Is It Anxiety? Tips and Tricks to Recognize Signs of Anxiety, and To Deal With Them

I have a fairly normal outlook on the world:
-someone’s late coming home …so he must be dead or kidnapped.
-that person didn’t smile at me …she hates me.
-the warning light came on in the car …it will blow up before the next stoplight.
-I feel somewhat sick …yes, Google, it must be cancer.

What? That’s normal, right?

It’s not?

Photo by Pablo Varela on Unsplash

This way of thinking has hounded me for most of my life. Not until it exhibited as severe depression from how other people treated me did I know …these thoughts may not be that normal. I also didn’t realize my worries had a name: anxiety. That realization didn’t come to me overnight. It didn’t come from a counselor, although uncovering and treating it did come because of counseling sessions. My learning about anxiety –my anxiety- came after talking with a neighbor.

“I felt like I should save up money for a trip,” I told the neighbor, back in June, “But then it got cancelled because of Coronavirus. So… I guess this means I’m going to get sick and will be hospitalized.” *Sigh*

Without skipping a beat, she responded, “No, that’s called anxiety.”

Initially, I felt shocked and surprised. I then felt denial, since anxiety was not a condition I’d ever considered. Anxiety was for other relatives of mine who had experienced panic attacks or hadn’t been able to sleep with the lights off. Anxiety couldn’t affect me…

Then, the puzzle pieces fit together -answers to my racing and irrational thoughts. I brought these concerns to my video counseling session; my counselor was not as surprised as I had been. I’m just glad she’s as smart and observant as she is.

Photo by cottonbro from Pexels

With her help, I learned that many of my panicky thinking is anxiety. I started making a list whenever I worried about a situation. I shared the list with my more-rational husband or a good friend. I learned which voice spoke: me or anxiety. Over time, I could see the differences.

After that, I learned to answer the worries:
-someone’s late coming home …so I’m anxious.
-that person didn’t smile at me …she’s having a bad day.
-the warning light came on in the car …and that light could be anything from needing an oil change to needing more coolant.
-I feel somewhat sick …it’s probably a cold.

Once I could recognize anxieties and stop the rising panic, I was able to formulate solutions. At the very least, I got better at delaying irrational actions and stress. Which, of course, does not mean the anxiety evaporated.

Sometimes, at times of high stress, my tips and tricks do not work. In times like that, I contact my counselor. Sometimes, she suggests anti-anxiety medications. Why? Because anxiety is like other mental illnesses in that I can’t always fight it on my own.

Armed with tricks, encouragement, professional advice, and help when I need it, I’ve found anxiety to be less formidable than before. I’ve found a freedom I didn’t know before. And it’s wonderful.

Photo by Andrea Piacquadio on Pexels.com

©2020 Chel Owens

Change Gives Me Anxiety

My last post and this one are going to be a little contradictory because circumstances have changed. I previously said that I am mentally ready to take a break from therapy, that I am in a good place to be independent.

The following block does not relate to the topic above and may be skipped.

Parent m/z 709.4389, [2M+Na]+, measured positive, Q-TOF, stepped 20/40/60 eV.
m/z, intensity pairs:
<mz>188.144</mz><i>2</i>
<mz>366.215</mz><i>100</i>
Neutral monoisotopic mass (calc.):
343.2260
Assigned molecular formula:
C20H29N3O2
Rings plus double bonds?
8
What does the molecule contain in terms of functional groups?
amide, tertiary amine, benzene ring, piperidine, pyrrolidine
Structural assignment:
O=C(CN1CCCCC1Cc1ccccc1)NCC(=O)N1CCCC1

Now I can’t wait to see my therapist on Monday morning because my anxiety is weighing on me. It’s not the worst I’ve ever experienced but I feel that the anxiety is growing each day. I really want to talk through what’s happening in my mind. I want to cry in her office and spill my guts.

“What is making you so anxious?” you may be asking.

Change.

Change has always been something that I hate whether it’s good or bad. One of the best times of my life was living in England but I was depressed for a big bit of it. I did a lot of isolating myself and watching every Wes Anderson film alone in my flat.

As I may have mentioned on here before, I am moving out of my childhood home and into a house with my boyfriend of 2.5 years. The thought of not being in my comfort zone that I have been in for almost all of my life makes me so scared.

I’m walking around the house taking in every inch of it. The carpet beneath my bare feet. The view of the street outside my window. The beautiful counter top in my bathroom. All of it so familiar to me.

I need to grow up which comes with a lot of discomfort, something that also makes me anxious. I will have to adjust to so many new things and leave many of my comforts behind. Mainly my cats, I will deeply miss not having them sleep with me every night.

I’m only moving a few streets away from my mom’s house where I live now but once I move all of my things out, I won’t have any true comfort to return to. My bedroom has always been my solace, my safe place. Without everything in it, it’s just a room.

It’s the equivalent of taking away my baby blanket.

There are lots of things I’m looking forward to in my new house such as truly feeling like an adult instead of a teenager, spending more time with my boyfriend, cooking in my own kitchen and having a porch.

A few years ago I wrote a poem about how my mind is like the night sky. That the darkness is my depression, anxiety and all of the bad stuff while the stars are the happiness and positive stuff. I look up and I focus on the darkness instead of admiring the twinkling stars above. I’ve rarely been the one to look on the bright side.

Does change make you anxious and/or depressed? If so, how do you cope with this? I’ve never seemed to find a way to positively cope with change so I’m open to all ideas!

Taking a Break with my Therapist

I have been thinking for a while now that I want to stop seeing my therapist. Typing that makes me nervous about ending it!

I have been seeing my therapist almost 3 years, which is crazy to think about. She has been my support through everything that’s happened in my life. When I was suicidal, she was there for me if I ever needed her outside of our sessions. When I was struggling with self-harm, she never shamed me (I am 487 days clean!). She was helped me dig through my negative thoughts, depressive episodes and anxiety attacks.

My mental health has been pretty good for the past few months. I have been seeing her monthly to discuss what’s going on in my life, how my mental health is and whatever I’m worried about at the moment. I love seeing her but I think it is time to take a break with our sessions.